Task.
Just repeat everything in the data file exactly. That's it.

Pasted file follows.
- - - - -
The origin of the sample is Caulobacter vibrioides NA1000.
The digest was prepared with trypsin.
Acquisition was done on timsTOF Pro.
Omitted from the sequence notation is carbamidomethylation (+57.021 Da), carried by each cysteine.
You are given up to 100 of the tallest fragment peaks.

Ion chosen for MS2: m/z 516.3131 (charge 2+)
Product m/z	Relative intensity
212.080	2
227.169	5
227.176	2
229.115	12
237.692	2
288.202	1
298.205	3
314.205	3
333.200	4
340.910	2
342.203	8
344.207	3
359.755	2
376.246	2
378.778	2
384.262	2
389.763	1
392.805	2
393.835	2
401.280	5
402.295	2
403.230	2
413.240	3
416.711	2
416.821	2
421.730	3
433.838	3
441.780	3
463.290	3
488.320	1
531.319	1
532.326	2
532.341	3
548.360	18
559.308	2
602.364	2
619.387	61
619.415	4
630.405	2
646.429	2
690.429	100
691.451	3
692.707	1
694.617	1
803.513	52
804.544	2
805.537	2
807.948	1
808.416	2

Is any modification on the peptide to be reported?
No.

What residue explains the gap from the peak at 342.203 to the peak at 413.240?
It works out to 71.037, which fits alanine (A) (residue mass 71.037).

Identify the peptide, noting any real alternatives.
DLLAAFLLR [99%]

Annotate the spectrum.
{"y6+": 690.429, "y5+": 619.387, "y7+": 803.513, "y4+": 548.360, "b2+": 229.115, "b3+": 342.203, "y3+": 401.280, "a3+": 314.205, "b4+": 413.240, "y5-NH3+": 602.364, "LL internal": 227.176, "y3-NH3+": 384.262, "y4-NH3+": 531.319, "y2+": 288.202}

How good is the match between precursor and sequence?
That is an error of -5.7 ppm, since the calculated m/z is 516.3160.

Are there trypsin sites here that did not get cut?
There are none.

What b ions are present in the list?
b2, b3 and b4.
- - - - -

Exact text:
The origin of the sample is Caulobacter vibrioides NA1000.
The digest was prepared with trypsin.
Acquisition was done on timsTOF Pro.
Omitted from the sequence notation is carbamidomethylation (+57.021 Da), carried by each cysteine.
You are given up to 100 of the tallest fragment peaks.

Ion chosen for MS2: m/z 516.3131 (charge 2+)
Product m/z	Relative intensity
212.080	2
227.169	5
227.176	2
229.115	12
237.692	2
288.202	1
298.205	3
314.205	3
333.200	4
340.910	2
342.203	8
344.207	3
359.755	2
376.246	2
378.778	2
384.262	2
389.763	1
392.805	2
393.835	2
401.280	5
402.295	2
403.230	2
413.240	3
416.711	2
416.821	2
421.730	3
433.838	3
441.780	3
463.290	3
488.320	1
531.319	1
532.326	2
532.341	3
548.360	18
559.308	2
602.364	2
619.387	61
619.415	4
630.405	2
646.429	2
690.429	100
691.451	3
692.707	1
694.617	1
803.513	52
804.544	2
805.537	2
807.948	1
808.416	2

Is any modification on the peptide to be reported?
No.

What residue explains the gap from the peak at 342.203 to the peak at 413.240?
It works out to 71.037, which fits alanine (A) (residue mass 71.037).

Identify the peptide, noting any real alternatives.
DLLAAFLLR [99%]

Annotate the spectrum.
{"y6+": 690.429, "y5+": 619.387, "y7+": 803.513, "y4+": 548.360, "b2+": 229.115, "b3+": 342.203, "y3+": 401.280, "a3+": 314.205, "b4+": 413.240, "y5-NH3+": 602.364, "LL internal": 227.176, "y3-NH3+": 384.262, "y4-NH3+": 531.319, "y2+": 288.202}

How good is the match between precursor and sequence?
That is an error of -5.7 ppm, since the calculated m/z is 516.3160.

Are there trypsin sites here that did not get cut?
There are none.

What b ions are present in the list?
b2, b3 and b4.